The identity of Acocks Green
Many people who seek to define the essence of Acocks Green work from the two words of its name, which give the Acocks family and the village centre. This seems obvious, but on closer examination proves to be inaccurate historically.
The Green itself is not an ancient village centre, but a tram terminus of 1932. The present centre was only a meeting place of minor roads during the period before urbanisation, and it was not even called Acocks Green! The centre was called Westley Brook after the troublesome stream running under the centre. Acocks Green itself was a second hamlet out by the Dolphin (the third was Flint Green). The Acock family, although they once owned an estate away from today's centre, left the area in the 1700s, and have played no part in its subsequent development.
An examination of the development of Acocks Green shows that it is transport which has been the dominant influence in making this area what it is. That has several sides to it. The first is the eighteenth century turnpiking of the Warwick Road, with a tollgate at the Dolphin, by Acocks Green House. This brought traffic through the three hamlets, but only Acocks Green itself had any significance, as it was where the coaches stopped.
Next was the building of the Warwick and Birmingham canal, which cut through the area between the Coventry and Warwick Roads at the end of the eighteenth century. This brought canalside industries and wharves. Today the listed original bridge at the Vineries is a reminder of that phase. The other bridges have been replaced. The canal company's map shows the tollgate stop as Haycocks Green, and the present centre is not identified. Interestingly the remnants of the old open field system are named (Haycocks Green Field), where the canal cuts through them near today's Mansfield Road.
Perhaps these two transport events did not make as much impact as the next one: the coming of the Oxford and Birmingham Railway in 1852. Businessmen and wealthy people began to settle near the station, and built fine houses. The station was not called Westley Brook, which was the nearest settlement, but Acocks Green, perhaps recalling the significance of the turnpike stop, but referring to somewhere some distance away from the station itself. What the railway did was cause residential and other development like the churches to appear near to itself: the centre of activity began to move from the area around the Dolphin to Westley Brook. As time went on the name of Acocks Green began to applied to the current centre and the buildings which were joining the three hamlets into one suburb.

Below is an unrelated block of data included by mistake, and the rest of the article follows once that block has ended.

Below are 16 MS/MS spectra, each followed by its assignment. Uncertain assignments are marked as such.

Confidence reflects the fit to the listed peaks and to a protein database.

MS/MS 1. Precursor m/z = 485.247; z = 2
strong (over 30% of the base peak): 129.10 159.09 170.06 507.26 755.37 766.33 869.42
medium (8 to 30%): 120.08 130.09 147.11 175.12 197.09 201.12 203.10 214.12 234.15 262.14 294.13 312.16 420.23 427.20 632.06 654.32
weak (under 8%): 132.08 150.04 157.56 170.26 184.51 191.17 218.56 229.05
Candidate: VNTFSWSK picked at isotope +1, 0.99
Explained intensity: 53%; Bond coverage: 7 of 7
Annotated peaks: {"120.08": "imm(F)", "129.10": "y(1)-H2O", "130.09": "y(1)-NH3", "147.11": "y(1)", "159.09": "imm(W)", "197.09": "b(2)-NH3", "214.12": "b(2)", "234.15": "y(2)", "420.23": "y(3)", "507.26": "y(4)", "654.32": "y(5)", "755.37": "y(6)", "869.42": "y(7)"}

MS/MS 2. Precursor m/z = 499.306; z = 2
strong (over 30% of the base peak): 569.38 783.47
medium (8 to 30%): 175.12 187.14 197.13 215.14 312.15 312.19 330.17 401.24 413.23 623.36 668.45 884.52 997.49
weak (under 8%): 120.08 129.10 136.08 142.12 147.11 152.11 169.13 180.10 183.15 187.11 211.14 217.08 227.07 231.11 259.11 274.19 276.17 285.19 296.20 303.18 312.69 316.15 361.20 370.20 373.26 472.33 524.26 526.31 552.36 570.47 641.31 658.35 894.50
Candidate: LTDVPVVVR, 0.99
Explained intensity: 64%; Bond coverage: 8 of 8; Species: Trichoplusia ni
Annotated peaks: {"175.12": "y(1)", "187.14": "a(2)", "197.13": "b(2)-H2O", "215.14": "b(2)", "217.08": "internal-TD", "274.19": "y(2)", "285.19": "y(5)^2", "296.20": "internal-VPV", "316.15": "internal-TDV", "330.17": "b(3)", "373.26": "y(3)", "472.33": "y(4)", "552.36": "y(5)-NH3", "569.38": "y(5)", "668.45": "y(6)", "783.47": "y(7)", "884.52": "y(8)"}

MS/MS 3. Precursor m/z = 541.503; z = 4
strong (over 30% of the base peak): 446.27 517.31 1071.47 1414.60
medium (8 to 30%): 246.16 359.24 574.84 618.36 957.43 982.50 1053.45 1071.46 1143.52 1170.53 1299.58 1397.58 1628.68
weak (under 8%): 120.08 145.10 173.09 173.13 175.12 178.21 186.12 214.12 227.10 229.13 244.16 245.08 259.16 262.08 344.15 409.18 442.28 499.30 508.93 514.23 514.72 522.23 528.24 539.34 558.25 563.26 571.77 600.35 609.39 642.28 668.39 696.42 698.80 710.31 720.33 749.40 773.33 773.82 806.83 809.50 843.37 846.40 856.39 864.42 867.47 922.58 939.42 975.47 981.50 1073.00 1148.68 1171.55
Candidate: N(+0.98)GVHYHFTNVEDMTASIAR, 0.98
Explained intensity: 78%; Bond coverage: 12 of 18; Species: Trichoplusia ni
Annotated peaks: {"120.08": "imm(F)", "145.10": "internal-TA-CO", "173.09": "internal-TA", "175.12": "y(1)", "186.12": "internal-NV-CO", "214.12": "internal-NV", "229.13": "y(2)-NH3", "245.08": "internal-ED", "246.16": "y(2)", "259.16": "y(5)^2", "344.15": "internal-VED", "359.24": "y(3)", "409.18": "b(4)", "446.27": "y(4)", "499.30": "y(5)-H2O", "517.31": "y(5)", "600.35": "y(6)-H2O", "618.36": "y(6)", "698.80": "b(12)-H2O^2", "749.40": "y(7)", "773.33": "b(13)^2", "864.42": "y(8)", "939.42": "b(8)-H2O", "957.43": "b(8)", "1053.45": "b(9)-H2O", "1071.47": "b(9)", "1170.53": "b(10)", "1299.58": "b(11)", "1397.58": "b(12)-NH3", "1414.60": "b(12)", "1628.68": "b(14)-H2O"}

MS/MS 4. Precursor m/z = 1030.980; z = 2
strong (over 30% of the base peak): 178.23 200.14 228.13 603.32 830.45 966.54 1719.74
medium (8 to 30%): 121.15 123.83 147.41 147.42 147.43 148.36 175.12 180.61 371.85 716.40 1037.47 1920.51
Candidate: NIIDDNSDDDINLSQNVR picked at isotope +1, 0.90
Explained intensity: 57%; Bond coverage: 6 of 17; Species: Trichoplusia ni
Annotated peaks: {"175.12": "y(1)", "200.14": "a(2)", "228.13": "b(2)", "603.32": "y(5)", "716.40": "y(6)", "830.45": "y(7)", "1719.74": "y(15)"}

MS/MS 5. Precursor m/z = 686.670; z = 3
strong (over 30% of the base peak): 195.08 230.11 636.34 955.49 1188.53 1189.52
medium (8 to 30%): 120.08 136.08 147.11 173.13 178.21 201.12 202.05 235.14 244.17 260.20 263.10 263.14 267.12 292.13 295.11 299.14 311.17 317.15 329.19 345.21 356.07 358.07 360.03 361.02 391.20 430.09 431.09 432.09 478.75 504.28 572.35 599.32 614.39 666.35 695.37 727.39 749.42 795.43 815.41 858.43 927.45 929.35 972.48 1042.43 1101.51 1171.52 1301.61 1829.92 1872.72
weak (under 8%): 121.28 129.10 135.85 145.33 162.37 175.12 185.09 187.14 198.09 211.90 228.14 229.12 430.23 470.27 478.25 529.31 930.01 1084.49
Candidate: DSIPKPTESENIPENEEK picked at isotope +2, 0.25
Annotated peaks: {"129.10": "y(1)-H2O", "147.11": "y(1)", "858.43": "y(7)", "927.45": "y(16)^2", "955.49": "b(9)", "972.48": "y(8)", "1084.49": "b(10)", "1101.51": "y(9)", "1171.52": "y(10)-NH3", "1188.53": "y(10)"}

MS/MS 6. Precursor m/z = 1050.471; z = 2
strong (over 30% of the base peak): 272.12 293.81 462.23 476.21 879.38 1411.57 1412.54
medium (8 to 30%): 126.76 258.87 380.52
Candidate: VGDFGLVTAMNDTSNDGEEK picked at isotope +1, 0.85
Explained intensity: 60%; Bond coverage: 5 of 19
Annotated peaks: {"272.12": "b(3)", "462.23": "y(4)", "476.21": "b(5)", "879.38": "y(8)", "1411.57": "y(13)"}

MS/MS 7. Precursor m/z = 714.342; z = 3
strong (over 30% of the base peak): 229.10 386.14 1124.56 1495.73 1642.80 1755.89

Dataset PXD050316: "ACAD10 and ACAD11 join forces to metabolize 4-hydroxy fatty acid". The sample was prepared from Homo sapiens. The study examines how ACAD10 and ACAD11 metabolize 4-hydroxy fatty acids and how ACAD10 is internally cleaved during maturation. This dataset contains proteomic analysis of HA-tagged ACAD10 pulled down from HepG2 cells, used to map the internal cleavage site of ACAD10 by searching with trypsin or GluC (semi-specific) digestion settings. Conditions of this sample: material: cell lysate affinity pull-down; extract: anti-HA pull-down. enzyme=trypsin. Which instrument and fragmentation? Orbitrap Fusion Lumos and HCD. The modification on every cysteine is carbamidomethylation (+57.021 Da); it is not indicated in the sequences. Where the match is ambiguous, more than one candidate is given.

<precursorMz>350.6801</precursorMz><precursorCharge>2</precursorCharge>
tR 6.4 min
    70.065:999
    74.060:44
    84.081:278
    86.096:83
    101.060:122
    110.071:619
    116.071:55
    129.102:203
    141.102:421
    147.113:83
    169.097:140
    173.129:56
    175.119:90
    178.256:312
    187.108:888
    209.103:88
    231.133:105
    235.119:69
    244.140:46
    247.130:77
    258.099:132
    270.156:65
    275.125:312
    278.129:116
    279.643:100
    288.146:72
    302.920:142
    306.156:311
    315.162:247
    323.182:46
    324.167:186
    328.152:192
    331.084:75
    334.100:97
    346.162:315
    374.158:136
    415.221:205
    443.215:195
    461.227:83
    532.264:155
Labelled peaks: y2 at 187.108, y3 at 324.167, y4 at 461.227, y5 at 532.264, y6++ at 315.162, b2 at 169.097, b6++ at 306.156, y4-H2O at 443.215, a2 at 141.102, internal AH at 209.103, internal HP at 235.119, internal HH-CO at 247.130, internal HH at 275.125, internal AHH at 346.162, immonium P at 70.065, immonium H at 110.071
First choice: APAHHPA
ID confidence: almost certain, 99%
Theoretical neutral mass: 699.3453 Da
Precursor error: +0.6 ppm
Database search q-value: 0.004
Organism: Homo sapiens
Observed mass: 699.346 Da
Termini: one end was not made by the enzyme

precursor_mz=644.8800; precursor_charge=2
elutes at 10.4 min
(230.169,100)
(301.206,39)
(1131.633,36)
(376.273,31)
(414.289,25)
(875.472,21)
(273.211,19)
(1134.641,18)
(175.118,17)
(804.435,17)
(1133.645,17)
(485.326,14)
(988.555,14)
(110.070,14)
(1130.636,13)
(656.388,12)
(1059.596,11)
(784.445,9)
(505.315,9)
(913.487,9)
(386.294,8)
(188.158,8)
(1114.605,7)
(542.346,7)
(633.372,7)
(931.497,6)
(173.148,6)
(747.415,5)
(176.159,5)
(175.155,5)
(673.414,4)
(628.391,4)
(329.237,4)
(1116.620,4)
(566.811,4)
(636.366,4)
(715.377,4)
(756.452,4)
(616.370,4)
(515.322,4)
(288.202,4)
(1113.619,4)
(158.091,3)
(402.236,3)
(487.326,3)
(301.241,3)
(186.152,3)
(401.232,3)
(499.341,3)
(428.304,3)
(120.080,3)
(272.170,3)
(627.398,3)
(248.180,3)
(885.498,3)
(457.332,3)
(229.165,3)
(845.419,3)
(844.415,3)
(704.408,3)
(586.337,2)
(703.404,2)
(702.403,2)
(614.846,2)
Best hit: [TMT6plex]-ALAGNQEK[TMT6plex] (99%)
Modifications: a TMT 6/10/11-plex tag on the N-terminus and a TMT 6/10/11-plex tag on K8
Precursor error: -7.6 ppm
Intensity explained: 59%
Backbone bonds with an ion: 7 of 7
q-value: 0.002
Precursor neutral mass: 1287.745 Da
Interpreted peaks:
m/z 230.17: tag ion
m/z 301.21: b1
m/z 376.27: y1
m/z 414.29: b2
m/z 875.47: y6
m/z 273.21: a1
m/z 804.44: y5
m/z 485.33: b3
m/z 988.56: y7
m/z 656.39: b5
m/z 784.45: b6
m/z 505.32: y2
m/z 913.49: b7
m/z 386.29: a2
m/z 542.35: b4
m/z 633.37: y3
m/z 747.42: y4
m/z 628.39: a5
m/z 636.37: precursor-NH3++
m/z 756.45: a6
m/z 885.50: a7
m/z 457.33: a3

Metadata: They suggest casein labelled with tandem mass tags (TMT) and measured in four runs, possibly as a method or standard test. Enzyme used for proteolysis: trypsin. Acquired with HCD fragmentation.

Shops and businesses sprang up along the Warwick Road and Yardley Road, but by the end of the First World War much of Acocks Green was still rural. That all changed with the construction of the municipal estates. An element of the City's redrawing of the landscape was far-sighted ring road and bypass planning. Olton Boulevard East was to become a bypass leading on to the Warwick Road at Greet, but that has never happened. One result of that is the situation we find ourselves in now, where vehicles that do not want to stop in Acocks Green are forced to negotiate the long section of the Warwick Road from Olton to Greet, causing pollution, noise and traffic jams.
The final piece in the transport jigsaw concerned public transport. The trams came to the centre of Acocks Green in 1922, initially to a terminus near the comer of Westley Road, but in 1932 a circular roundabout was built in the centre for the tram terminus. Public transport was a major consideration as former rural communities changed irrevocably with the arrival of many thousands of council tenants. After the trams left in 1937, the terminus looked very stark, and was planted up at the request of local people. It is this not very historic roundabout that has captured the imagination of the inhabitants as the focus and centre of Acocks Green.
So it is transport which is the thread which was woven the Acocks Green we know, and therefore it is transport which to my mind is the strongest candidate for having created the identity of this suburb, however much the mature suburb is defined by its shopping heyday some years ago.
Acocks Green library has around 2,000 railway books, four railway models in glass cases, and a display about the listed canal bridge at the Vineries, thus explicitly reflecting the theme of transport as one of local importance.
In the Central Library the sister Railway Collection in Social Sciences,is one of the largest of its
kind in the UK.
It includes over 5,000 books and periodicals, including Herepath's Railway Magazine, dating from 1836 to 1884, the Great Western Railway Magazine (1888-1947) and Railway Magazine from 1897 to the present day.
Timetables, including Bradshaws are available along with other national and local historical titles.
The collection contains over 20,000 photographs and postcards of locomotives and railway stations. Within the Wingate Bett Transport Ticket Collection, over one million tickets from all over the world are contained in 170 volumes. The Railway Collection also contains maps, architectural drawings, plans, correspondence and instruction manuals.
For any enquiries, write to:
E-mail them at email@example.com
A few images showing the scope of parts of the Library of Birmingham's collection are below.